Watch out for online real estate fraud

When purchasing your next piece of Pittsburgh real estate, paying off a mortgage or receiving and sending money for rental deposits, make sure you are careful to avoid becoming the latest victim of real estate fraud.

The rise of technology has made investing in real estate simpler. You can browse a host of potential properties online and easily list any you want to sell. You do not even need to see a property in person; you could have someone take you on a video walk through. You can negotiate the details via email and arrange the finances and money transfers via your cellphone banking app.You can even close on real estate or execute a lease through my office by video with completely remote online notarization (RON).  Anything this quick and easy to do is also easy for a hacker to interrupt

Like buying anything online, buying real estate comes with safety concerns. The internet is not as secure as we like to think. People have worked out ways to hack most things, including your real estate transactions. I helped a real estate broker avoid being the victim of a real estate fraud just a week ago. The offshore buyer, from an oil rig at sea, wanted to place a full price offer on a property the broker had listed. The fraudster wanted to do that sight unseen, and was ready to mail a check or wire from a foreign bank a hundred thousand dollars as a deposit, even though a few thousand dollars would have been enough.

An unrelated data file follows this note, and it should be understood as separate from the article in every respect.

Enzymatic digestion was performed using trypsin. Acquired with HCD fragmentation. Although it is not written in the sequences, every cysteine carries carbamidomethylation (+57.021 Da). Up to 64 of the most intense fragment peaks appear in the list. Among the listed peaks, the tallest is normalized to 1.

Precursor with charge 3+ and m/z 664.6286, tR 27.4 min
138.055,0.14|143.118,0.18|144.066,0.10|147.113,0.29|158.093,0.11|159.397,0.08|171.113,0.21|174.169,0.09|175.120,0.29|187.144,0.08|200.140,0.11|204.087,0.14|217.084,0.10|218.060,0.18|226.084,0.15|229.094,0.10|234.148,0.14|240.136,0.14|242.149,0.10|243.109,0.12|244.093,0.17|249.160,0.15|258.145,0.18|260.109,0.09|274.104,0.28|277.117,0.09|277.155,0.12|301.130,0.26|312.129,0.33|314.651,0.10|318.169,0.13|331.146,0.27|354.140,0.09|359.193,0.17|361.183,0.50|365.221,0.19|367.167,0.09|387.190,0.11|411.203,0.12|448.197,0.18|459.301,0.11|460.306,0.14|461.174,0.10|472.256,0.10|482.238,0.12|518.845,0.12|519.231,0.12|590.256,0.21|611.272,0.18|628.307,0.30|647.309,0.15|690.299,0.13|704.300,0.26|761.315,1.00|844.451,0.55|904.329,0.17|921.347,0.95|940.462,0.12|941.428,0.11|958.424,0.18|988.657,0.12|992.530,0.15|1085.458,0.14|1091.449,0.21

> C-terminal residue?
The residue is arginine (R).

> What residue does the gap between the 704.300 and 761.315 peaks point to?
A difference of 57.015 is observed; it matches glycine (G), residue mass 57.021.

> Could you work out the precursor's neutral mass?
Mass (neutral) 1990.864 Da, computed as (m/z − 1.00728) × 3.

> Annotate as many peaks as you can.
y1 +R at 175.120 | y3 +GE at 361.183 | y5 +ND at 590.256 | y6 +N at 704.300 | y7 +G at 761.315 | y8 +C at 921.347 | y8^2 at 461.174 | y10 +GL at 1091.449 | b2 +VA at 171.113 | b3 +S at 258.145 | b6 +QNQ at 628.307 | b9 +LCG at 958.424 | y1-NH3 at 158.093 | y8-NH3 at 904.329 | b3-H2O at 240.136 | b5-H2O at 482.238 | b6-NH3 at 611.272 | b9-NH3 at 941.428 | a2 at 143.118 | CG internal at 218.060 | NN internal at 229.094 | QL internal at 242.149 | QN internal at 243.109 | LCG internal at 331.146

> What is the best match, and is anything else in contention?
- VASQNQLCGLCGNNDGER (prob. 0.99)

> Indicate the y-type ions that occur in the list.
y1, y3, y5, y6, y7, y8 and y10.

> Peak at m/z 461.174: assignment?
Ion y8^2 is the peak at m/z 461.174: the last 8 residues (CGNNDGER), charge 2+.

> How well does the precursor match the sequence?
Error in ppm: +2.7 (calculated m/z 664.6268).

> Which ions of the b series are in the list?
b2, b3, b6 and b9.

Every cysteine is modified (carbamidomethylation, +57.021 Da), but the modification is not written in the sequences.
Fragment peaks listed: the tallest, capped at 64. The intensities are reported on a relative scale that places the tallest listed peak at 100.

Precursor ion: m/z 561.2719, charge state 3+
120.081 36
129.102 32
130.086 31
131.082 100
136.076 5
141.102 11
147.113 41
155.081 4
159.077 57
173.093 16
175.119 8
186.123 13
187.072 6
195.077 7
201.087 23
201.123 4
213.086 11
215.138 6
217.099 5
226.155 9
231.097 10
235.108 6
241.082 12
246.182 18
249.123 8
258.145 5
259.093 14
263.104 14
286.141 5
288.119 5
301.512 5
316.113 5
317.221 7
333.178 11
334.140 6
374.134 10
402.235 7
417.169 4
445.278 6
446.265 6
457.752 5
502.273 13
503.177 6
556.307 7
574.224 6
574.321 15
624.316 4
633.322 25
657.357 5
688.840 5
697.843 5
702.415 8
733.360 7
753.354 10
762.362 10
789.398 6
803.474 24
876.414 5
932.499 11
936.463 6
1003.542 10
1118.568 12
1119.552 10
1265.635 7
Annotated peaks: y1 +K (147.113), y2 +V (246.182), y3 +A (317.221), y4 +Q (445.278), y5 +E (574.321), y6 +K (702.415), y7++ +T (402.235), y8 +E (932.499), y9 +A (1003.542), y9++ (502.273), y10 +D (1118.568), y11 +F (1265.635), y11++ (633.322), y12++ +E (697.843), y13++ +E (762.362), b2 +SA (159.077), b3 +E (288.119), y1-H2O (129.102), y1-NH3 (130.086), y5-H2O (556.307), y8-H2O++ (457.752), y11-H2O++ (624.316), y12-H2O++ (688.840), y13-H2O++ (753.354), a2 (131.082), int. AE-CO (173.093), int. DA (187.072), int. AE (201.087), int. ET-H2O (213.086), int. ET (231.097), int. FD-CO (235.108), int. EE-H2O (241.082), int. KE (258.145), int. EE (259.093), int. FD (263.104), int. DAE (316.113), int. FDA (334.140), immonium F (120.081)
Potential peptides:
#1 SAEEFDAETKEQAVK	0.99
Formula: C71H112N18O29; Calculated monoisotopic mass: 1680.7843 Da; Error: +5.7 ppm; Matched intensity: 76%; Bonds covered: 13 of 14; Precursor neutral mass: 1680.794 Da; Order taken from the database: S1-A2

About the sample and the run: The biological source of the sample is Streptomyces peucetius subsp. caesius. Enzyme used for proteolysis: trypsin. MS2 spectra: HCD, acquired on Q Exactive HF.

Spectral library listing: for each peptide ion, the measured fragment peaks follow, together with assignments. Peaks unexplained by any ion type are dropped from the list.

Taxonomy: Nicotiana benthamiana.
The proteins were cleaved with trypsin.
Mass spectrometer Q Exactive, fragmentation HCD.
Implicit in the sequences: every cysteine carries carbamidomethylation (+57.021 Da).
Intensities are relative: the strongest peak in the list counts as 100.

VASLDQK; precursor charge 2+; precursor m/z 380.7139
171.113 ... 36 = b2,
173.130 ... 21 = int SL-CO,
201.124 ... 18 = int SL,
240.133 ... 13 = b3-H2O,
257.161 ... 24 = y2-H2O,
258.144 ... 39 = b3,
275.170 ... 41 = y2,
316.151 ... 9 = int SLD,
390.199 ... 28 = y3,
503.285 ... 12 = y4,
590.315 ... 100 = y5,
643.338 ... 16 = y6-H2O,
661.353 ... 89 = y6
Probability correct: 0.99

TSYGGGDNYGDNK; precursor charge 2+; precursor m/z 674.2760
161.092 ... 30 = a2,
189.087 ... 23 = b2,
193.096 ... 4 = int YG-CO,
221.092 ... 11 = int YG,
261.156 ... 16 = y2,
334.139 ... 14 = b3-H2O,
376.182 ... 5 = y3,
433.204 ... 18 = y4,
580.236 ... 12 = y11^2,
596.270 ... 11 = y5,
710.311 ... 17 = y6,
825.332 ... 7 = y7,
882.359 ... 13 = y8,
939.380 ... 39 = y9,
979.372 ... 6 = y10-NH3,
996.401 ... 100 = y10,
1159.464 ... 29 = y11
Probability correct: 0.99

Had the pattern not been all too familiar to me, the money would have been deposited, some would have been spent on inspections and a survey, and the deal would have fallen apart in less than a month. The buyer would have offered the broker a generous amount for his or her trouble, and asked for the rest of the money to be wired back to another offshore account. After the wire went out for most of the hundred thousand dollar deposit, the broker would have received notice that the entire deposit was a fraud, and the full hundred thousand dollars initially deposit would have been pulled from the broker’s account.  That would leave the broker holding the bag for a full hundred thousand dollars. 

Online fraudsters stole 221 million dollars in 2019 in U.S. real estate frauds, according to the FBI. It is on the increase; in 2018, the total stolen was 149 million dollars. The scam is often similar, and may involve paying rent in full for an upcoming year, then cancelling the lease upon inspection, a fraudster sending an e-mail changing the account into which to deposit a down payment or hand money deposit, or even redirecting the seller’s proceeds from closing. If my office makes a mistake, we carry insurance for wire fraud, but if you make the mistake yourself, you can be on the hook with no insurance to cover your loss. 

You can reduce the risks by ensuring you use a separate secure password for each email account and bank account. Check email correspondence from anyone who  tells you where to deposit money. Call on a number you had for the landlord, tenant, seller or settlement company before you received the e-mail to change accounts. Read all e-mail account addresses carefully. I hover over the address, and if it is long and confusing, I err on the side of not sending the money as requested. Scammers can set up fake accounts, with almost identical addresses to the person you think you are talking with. If you do not notice, you may pay money into the criminal’s bank account instead.

If you are ever unsure about making a payment, check with your real estate attorney. Picking up the phone and doing some things the old-fashioned way can help keep your money safe.